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MSV 30: A Close ApproximationPowerPoint Presentation

MSV 30: A Close Approximation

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MSV 30: A Close Approximation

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www.making-statistics-vital.co.uk

MSV 30: A Close Approximation

Homer is using a

Binomial distribution to model

a random variable X.

He says

X ~ B(n, 0.01),

where n is large.

He approximates this with the

Poisson distribution Po(n × 0.01).

Homer finds that

P(X = 2) calculated using B(n, 0.01)

and P(X = 2) calculated using P(n × 0.01)

are extremely close.

In fact, for no value of n

could they be closer.

What is n in this case?

Answer

If X ~ B(n, 0.01), then

P(X = 2) = (0.01)2(0.99)n-2n(n-1)/2.

If X ~ P(n × 0.01), then P(X = 2) = e-0.01n(0.01n)2/2.

Plotting y = (0.01)2(0.99)x-2x(x-1)/2 - e-0.01x(0.01x)2/2 gives this:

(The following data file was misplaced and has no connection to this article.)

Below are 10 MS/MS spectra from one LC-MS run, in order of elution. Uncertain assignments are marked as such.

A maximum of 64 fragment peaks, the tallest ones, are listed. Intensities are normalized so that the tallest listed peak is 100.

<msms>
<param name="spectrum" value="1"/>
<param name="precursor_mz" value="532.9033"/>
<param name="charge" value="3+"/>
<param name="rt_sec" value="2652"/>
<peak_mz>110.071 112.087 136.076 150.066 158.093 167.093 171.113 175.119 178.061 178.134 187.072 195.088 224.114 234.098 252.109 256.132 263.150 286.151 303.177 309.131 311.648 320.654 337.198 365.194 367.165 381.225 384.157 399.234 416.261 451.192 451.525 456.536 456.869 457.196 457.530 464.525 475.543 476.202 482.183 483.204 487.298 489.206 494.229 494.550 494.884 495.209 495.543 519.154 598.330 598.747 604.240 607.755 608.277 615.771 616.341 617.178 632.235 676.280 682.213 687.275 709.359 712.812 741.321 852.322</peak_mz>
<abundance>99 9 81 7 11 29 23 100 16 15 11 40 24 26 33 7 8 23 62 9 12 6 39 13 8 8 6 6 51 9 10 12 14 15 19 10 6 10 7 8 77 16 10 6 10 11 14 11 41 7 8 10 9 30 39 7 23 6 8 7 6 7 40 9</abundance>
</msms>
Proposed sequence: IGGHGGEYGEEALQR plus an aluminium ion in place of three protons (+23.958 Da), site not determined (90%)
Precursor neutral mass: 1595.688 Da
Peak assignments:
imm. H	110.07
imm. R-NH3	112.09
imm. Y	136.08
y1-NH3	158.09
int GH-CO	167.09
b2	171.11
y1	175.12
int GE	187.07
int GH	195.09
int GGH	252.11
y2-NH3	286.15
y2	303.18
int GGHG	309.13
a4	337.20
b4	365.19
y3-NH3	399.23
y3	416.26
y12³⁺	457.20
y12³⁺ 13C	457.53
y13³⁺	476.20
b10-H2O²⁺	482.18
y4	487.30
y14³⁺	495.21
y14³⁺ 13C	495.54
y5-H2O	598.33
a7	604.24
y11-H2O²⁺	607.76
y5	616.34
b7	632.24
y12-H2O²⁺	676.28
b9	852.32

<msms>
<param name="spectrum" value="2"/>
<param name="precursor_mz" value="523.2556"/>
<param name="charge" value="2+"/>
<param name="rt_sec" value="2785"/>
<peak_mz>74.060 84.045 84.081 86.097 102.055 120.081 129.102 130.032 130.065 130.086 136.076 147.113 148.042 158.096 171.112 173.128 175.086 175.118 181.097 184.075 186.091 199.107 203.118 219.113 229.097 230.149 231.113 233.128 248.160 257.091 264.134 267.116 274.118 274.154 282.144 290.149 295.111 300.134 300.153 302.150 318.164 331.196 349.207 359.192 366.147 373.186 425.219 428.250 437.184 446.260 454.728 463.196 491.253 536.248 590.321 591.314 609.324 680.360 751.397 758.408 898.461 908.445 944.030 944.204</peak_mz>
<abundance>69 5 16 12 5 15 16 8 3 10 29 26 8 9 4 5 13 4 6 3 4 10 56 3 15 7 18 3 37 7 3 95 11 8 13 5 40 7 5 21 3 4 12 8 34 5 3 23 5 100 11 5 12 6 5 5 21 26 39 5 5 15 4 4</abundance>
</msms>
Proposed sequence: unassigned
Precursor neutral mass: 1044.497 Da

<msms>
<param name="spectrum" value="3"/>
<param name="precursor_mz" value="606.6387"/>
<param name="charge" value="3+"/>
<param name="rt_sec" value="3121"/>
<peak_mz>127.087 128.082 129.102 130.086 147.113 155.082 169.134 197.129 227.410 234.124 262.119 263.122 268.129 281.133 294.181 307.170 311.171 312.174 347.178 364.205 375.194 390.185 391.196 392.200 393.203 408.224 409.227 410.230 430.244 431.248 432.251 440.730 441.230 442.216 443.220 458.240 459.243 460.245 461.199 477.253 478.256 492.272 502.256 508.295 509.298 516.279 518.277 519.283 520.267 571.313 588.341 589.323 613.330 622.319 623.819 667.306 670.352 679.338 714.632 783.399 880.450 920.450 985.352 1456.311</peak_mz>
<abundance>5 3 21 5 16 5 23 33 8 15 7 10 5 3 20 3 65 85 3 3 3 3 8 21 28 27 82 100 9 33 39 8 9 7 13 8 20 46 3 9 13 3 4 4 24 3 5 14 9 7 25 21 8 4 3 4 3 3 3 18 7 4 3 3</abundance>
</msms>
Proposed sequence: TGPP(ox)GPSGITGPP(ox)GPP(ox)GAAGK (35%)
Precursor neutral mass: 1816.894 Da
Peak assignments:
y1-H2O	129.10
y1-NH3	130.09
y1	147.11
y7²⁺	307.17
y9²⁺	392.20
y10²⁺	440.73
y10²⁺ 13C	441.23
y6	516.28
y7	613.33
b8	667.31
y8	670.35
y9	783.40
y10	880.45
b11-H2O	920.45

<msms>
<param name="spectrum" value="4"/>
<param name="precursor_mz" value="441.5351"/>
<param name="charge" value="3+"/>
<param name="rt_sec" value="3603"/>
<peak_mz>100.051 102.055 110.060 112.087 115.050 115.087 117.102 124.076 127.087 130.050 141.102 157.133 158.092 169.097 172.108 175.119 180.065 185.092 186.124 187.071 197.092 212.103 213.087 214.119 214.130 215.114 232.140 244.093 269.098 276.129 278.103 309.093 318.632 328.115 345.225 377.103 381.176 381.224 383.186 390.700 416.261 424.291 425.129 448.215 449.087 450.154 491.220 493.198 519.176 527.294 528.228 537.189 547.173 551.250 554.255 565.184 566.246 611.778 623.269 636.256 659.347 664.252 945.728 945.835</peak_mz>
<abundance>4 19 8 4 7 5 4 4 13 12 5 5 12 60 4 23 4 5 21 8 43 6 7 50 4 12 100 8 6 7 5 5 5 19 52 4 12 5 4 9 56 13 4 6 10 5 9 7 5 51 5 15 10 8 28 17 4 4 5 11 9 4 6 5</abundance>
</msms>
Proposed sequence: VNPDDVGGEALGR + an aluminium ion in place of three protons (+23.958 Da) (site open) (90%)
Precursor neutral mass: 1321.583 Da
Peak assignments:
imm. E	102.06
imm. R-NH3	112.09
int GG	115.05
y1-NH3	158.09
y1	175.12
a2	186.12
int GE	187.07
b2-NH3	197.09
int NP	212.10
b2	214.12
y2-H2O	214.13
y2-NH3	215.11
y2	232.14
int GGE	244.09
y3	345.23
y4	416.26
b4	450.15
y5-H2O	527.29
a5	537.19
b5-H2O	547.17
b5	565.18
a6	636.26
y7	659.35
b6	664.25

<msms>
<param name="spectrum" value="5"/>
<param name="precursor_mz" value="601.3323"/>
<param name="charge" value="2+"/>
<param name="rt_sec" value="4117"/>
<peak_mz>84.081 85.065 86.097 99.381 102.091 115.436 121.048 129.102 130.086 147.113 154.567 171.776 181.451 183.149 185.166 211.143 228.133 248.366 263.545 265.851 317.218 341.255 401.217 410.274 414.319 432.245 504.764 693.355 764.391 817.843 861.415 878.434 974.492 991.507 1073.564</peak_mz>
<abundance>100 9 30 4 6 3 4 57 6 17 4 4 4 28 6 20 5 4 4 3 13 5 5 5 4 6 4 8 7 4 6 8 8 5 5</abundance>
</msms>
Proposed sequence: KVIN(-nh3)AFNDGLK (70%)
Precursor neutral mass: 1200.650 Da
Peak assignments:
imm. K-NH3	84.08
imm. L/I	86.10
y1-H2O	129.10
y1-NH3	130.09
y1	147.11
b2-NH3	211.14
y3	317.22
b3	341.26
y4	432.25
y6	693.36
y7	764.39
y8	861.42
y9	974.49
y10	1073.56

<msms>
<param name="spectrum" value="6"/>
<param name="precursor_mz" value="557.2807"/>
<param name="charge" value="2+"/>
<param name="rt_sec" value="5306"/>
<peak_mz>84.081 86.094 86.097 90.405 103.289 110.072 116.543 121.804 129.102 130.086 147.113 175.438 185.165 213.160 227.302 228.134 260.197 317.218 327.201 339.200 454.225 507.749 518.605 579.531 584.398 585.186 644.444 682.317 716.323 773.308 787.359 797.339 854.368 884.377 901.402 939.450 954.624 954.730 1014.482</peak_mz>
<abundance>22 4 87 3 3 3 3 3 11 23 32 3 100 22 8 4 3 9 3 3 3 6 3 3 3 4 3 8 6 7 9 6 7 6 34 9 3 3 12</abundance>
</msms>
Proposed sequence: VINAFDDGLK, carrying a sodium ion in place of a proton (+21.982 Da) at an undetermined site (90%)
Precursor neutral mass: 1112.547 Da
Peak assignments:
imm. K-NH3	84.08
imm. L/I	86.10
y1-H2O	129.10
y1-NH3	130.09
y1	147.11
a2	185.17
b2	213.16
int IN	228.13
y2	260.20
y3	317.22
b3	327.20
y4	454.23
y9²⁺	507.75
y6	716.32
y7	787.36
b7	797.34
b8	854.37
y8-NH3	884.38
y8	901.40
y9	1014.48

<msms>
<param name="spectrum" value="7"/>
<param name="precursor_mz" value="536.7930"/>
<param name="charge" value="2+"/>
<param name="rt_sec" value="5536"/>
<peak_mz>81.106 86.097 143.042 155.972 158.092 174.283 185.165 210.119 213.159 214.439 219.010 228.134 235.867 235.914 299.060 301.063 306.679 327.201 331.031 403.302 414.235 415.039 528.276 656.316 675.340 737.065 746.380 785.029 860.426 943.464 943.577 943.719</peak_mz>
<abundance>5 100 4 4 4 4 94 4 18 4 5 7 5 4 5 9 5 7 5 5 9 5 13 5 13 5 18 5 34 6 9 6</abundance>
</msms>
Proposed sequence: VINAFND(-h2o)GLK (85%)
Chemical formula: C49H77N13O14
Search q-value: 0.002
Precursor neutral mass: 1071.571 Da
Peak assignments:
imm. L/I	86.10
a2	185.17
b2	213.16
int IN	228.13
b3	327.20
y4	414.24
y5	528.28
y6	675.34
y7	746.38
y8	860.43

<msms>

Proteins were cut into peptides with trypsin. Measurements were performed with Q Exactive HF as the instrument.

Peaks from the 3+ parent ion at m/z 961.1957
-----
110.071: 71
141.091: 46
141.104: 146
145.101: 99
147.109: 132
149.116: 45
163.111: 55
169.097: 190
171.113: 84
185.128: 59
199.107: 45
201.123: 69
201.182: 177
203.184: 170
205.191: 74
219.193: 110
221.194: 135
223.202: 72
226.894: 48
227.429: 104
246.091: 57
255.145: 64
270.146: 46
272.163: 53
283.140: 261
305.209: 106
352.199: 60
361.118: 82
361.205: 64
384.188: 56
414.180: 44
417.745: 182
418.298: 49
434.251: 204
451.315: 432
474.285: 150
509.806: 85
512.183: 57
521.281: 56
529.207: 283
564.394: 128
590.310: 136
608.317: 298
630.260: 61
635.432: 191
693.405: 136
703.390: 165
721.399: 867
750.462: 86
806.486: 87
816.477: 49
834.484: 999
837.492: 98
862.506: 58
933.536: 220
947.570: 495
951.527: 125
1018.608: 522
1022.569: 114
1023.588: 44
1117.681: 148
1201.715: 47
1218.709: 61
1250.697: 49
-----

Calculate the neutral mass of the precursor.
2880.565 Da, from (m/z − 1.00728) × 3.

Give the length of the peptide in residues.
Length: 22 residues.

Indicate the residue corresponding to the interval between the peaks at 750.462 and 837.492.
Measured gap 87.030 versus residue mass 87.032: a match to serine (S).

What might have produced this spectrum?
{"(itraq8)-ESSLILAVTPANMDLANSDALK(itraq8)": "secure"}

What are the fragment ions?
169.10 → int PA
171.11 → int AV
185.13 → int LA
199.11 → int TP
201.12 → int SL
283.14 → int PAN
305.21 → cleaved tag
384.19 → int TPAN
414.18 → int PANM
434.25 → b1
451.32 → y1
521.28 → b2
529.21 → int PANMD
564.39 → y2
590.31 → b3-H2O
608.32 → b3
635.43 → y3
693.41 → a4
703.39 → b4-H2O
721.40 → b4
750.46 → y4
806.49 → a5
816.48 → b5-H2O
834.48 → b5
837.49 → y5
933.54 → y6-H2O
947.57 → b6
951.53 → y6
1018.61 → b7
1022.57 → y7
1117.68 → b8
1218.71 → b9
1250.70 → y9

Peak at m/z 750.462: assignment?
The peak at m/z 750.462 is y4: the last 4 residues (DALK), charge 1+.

There are two possible points

at which the curve and the x-axis cross.

Zooming in shows that these points

are close to x = 59 and x = 341.

The value of y at 59 is 3.51 × 10-6, and y at 341 is -1.37× 10-7.

So since ‘for no other value of n could they be closer,’

X ~ B(341, 0.01) ≈ P(3.41).

For P(X=2), the approximation is 2.63 × 10-6 % out.

For X ~ B(341, 0.01), P(X = 1) = 0.11187…

For X ~ P(3.41), P(X = 1) = 0.11267...

So approximation is 0.71% out here.

With thanks to the Simpson family

www.making-statistics-vital.co.uk

is written by Jonny Griffiths

hello@jonny-griffiths.net